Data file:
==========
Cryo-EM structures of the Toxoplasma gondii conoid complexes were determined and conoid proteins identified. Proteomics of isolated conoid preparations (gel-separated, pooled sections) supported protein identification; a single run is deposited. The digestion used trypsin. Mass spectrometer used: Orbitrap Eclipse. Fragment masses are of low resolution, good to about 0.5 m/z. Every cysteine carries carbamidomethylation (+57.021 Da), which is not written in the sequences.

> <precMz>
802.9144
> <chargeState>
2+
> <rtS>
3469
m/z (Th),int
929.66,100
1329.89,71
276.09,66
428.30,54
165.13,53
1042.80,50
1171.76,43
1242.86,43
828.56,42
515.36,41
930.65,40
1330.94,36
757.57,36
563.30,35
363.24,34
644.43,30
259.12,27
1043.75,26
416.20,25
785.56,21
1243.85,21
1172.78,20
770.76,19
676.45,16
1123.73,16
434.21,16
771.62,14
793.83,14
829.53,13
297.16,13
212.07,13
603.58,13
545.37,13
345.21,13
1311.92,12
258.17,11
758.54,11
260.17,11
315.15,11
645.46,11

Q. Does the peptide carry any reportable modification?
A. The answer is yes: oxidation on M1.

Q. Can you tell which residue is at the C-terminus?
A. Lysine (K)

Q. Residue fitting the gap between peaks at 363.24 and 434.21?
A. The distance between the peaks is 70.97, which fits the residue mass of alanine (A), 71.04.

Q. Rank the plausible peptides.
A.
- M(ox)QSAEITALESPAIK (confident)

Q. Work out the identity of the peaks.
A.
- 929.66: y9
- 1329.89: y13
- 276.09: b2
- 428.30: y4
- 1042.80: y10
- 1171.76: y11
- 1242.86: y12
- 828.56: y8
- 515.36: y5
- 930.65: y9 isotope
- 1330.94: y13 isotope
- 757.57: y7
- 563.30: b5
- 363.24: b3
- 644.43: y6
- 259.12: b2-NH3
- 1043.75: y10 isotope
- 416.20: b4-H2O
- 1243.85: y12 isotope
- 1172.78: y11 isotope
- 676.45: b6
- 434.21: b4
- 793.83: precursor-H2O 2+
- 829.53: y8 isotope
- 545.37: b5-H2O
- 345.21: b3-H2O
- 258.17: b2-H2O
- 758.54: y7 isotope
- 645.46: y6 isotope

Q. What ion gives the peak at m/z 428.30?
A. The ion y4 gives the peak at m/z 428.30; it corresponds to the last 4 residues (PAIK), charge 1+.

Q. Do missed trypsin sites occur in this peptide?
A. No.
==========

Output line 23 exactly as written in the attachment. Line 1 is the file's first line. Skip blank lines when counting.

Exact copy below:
363.24,34